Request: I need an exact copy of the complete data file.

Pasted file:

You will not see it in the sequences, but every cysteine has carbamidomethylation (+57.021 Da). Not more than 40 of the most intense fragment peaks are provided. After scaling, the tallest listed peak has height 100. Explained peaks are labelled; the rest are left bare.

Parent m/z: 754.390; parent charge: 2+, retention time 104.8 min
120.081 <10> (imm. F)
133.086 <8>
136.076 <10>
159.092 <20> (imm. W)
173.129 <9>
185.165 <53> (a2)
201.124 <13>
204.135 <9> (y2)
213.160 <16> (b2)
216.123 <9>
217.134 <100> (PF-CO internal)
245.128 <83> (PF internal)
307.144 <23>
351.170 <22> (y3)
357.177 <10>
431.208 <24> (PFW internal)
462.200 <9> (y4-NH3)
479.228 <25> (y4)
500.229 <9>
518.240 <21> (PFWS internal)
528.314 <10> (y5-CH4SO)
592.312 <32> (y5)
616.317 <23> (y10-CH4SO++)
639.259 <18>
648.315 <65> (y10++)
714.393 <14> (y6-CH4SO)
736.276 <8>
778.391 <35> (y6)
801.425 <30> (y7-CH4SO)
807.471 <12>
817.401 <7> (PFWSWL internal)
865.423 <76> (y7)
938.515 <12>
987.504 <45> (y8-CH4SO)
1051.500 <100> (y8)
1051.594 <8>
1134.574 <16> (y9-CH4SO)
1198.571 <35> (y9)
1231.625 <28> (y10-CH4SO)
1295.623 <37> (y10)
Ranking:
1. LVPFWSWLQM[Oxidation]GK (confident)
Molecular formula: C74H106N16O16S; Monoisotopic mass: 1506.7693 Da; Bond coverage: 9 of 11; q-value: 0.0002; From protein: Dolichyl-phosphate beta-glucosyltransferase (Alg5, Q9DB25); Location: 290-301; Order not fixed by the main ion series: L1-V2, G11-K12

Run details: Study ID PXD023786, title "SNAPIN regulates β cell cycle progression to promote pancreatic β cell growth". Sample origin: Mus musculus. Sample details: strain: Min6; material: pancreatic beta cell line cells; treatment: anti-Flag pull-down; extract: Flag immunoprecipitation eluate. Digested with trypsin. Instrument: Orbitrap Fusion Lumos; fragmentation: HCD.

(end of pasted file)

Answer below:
You will not see it in the sequences, but every cysteine has carbamidomethylation (+57.021 Da). Not more than 40 of the most intense fragment peaks are provided. After scaling, the tallest listed peak has height 100. Explained peaks are labelled; the rest are left bare.

Parent m/z: 754.390; parent charge: 2+, retention time 104.8 min
120.081 <10> (imm. F)
133.086 <8>
136.076 <10>
159.092 <20> (imm. W)
173.129 <9>
185.165 <53> (a2)
201.124 <13>
204.135 <9> (y2)
213.160 <16> (b2)
216.123 <9>
217.134 <100> (PF-CO internal)
245.128 <83> (PF internal)
307.144 <23>
351.170 <22> (y3)
357.177 <10>
431.208 <24> (PFW internal)
462.200 <9> (y4-NH3)
479.228 <25> (y4)
500.229 <9>
518.240 <21> (PFWS internal)
528.314 <10> (y5-CH4SO)
592.312 <32> (y5)
616.317 <23> (y10-CH4SO++)
639.259 <18>
648.315 <65> (y10++)
714.393 <14> (y6-CH4SO)
736.276 <8>
778.391 <35> (y6)
801.425 <30> (y7-CH4SO)
807.471 <12>
817.401 <7> (PFWSWL internal)
865.423 <76> (y7)
938.515 <12>
987.504 <45> (y8-CH4SO)
1051.500 <100> (y8)
1051.594 <8>
1134.574 <16> (y9-CH4SO)
1198.571 <35> (y9)
1231.625 <28> (y10-CH4SO)
1295.623 <37> (y10)
Ranking:
1. LVPFWSWLQM[Oxidation]GK (confident)
Molecular formula: C74H106N16O16S; Monoisotopic mass: 1506.7693 Da; Bond coverage: 9 of 11; q-value: 0.0002; From protein: Dolichyl-phosphate beta-glucosyltransferase (Alg5, Q9DB25); Location: 290-301; Order not fixed by the main ion series: L1-V2, G11-K12

Run details: Study ID PXD023786, title "SNAPIN regulates β cell cycle progression to promote pancreatic β cell growth". Sample origin: Mus musculus. Sample details: strain: Min6; material: pancreatic beta cell line cells; treatment: anti-Flag pull-down; extract: Flag immunoprecipitation eluate. Digested with trypsin. Instrument: Orbitrap Fusion Lumos; fragmentation: HCD.